What’s involved in remastering a game? Delyan Mitutsov, associate producer at Ubisoft Sofia, talks us through the remaster of 2014’s Assassin’s Creed Rogue.

With the technological leaps and bounds that each new console generation brings, and the introduction of new half-models like the PlayStation 4 Pro and the Xbox One X, you can never really be sure you’ve played your favourite game for the last time. If enough people like it, there’s a good chance that a studio will pick it up and release it again, shinier and sparklier and with “more textures” and “volumetric god rays”.

Take Assassin’s Creed Rogue, for example. People enjoyed it because it was an Assassin’s Creed game in which you got to play as the franchise adversary, the Templars, for the first time; going rogue, as it were. In the case of Rogue, the remastering project was made easier due to the fact that the game was released well into the previous console generation’s life cycle.

“We were lucky to develop the original game at the very end of the life cycle of PlayStation 3 and Xbox 360,” says Delyan Mitutsov, associate producer at Ubisoft Sofia. “We pushed their limits to the maximum, and went even further with the PC version of the game. The PC version used a number of technologies with which Assassin’s Creed Black Flag was released on PlayStation 4 and Xbox One. Even more, we had prepared our assets so that they met the high end requirements of the PC version. As a result, the remastering of the game required primarily technological changes. Ultimately, we are proud to offer players a complete AC experience with full 4K support for PS4 Pro and Xbox One X.”

The first step a studio must undertake once they’ve chosen to remaster a game is to decide which aspects of the original release they are looking to improve.

“Our 3D engineers had an extensive list of technical improvements they wanted to introduce – a lot of things that were simply not possible on the previous generation of consoles,” offers Mitutsov. “In other words, we established the ambition of the project in terms of qualitative improvements which would fit our production capacity, as well as a reasonable timeline to get the job done.

“Whenever a remaster is made, its target quality is usually benchmarked versus the currently developed games for the respective target platforms.”

The development team looks at games currently on the market and that helps decide what the finished product will look like.

“Naturally, this takes into consideration the limitations of the process of remastering which, if stretched too far, can stop being remastering and become making the game all over again,” explains Mitutsov. “When this applies to assets, you start with the lowest common denominator: which assets will look too old gen – it could be visual assets, it could be animations, it could be special effects, etc. This helps with identifying what you need to do from scratch. There is a step in between the redoing an asset from scratch and reusing existing assets – it is the partial change or replacement of elements, i.e. replacing just the texture of a character while leaving the geometry intact.”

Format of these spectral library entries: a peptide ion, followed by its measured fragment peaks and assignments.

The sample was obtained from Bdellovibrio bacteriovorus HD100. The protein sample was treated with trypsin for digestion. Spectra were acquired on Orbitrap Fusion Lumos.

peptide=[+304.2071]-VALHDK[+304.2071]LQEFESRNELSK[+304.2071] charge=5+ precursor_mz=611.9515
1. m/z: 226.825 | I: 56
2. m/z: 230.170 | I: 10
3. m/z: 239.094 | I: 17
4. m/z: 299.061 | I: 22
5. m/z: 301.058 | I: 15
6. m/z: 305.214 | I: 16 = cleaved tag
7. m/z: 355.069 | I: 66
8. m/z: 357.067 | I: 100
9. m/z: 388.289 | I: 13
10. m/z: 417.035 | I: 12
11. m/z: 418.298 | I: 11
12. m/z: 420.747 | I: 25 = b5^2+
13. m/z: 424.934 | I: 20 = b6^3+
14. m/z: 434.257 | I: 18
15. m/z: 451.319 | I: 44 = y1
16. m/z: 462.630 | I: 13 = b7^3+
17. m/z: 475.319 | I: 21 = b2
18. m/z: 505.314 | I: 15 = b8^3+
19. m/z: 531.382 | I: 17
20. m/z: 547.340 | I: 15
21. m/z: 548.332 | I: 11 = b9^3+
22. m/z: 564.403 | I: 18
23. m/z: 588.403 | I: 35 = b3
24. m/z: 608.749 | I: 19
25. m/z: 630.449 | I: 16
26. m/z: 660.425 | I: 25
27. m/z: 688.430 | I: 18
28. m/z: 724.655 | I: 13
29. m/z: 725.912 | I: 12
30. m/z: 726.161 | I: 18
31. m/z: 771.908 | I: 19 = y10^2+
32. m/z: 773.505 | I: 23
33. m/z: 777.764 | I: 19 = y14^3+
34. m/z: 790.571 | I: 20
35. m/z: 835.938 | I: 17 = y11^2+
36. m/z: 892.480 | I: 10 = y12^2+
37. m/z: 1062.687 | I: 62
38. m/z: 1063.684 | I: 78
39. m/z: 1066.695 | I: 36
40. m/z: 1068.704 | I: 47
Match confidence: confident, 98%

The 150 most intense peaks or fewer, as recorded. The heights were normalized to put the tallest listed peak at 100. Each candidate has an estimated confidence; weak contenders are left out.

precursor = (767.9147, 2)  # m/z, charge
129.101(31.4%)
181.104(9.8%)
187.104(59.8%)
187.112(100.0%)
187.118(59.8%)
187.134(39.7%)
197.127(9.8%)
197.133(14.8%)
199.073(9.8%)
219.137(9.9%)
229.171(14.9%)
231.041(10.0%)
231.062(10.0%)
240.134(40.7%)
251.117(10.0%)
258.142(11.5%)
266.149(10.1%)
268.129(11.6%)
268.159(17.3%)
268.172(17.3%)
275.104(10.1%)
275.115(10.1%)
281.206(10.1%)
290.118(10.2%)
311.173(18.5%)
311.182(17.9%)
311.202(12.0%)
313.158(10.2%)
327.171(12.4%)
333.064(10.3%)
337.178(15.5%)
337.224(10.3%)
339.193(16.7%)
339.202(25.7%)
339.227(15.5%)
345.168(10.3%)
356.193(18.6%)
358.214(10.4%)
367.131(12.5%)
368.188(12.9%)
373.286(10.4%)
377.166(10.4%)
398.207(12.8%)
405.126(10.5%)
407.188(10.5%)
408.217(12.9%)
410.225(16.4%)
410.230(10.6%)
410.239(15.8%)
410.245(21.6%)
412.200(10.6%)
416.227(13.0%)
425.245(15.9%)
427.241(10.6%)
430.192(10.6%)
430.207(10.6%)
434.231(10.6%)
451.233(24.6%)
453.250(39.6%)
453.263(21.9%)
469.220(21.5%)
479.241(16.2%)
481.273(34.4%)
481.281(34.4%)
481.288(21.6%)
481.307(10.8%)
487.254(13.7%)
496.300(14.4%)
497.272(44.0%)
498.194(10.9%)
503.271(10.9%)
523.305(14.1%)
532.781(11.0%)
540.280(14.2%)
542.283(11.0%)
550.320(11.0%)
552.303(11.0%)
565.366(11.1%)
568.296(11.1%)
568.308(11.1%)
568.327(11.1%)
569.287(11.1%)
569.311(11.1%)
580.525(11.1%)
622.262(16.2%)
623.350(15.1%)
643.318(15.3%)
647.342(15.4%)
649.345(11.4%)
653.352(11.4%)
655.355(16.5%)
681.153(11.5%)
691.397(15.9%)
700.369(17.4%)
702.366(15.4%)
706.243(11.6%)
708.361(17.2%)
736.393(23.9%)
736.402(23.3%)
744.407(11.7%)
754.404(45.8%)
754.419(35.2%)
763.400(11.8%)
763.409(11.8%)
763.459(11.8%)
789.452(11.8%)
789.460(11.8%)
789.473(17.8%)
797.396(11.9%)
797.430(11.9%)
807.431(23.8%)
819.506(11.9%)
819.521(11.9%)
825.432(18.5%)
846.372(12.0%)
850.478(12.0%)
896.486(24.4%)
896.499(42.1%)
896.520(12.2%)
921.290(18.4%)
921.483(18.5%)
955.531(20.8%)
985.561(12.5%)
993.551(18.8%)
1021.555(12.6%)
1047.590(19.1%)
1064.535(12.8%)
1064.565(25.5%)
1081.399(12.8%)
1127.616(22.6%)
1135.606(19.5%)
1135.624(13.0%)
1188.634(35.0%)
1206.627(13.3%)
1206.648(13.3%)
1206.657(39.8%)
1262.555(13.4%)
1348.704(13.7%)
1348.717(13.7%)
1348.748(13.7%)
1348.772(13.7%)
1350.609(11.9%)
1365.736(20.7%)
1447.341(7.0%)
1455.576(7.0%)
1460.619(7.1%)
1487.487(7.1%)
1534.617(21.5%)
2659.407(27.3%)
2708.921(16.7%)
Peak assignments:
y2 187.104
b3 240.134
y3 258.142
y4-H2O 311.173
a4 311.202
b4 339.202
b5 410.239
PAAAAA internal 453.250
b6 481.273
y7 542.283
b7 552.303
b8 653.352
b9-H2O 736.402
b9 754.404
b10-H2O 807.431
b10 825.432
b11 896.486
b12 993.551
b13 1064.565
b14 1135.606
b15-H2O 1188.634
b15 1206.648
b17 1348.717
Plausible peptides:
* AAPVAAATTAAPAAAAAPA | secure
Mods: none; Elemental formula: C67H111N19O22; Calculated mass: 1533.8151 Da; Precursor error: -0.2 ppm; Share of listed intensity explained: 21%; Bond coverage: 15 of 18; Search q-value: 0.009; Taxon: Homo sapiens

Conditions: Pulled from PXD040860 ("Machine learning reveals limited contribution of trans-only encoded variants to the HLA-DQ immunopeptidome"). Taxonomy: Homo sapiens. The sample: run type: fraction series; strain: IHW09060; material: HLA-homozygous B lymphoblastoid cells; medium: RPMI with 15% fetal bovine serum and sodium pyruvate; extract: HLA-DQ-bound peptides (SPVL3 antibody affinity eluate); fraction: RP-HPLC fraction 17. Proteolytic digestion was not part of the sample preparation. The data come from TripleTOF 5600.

The remaster team is comprised almost entirely of developers who worked on the original game, which Mitutsov says helps to ensure not only that the integrity of the base game remains intact, but also that the original studio still has some control over what changes (if any) are made to the remaster.

“It was our 3D engineers in our studio at Ubisoft Sofia – who are all big fans of the original Rogue – who pitched to our studio management all the graphical improvements they wanted to implement. Thanks to the presence of all these developers who worked on the original game, we could afford to target the best possible technological improvements without actually completely changing the game engine.”

When it comes to determining whether players buying Rogue are playing it for the first time, or returning to see their favourite game vastly improved, the studio knows they need to appeal to both demographics.

“We know some fans who already played the original game want to play it again on their new system and see the visual improvements brought by the remastered version,” says Mitutsov. “Of course, we would also love to have new players discover the story of Shay in this very special opus of Assassin’s Creed. Playing an Assassin turned Templar is a unique experience you get to have in Assassin’s Creed Rogue.”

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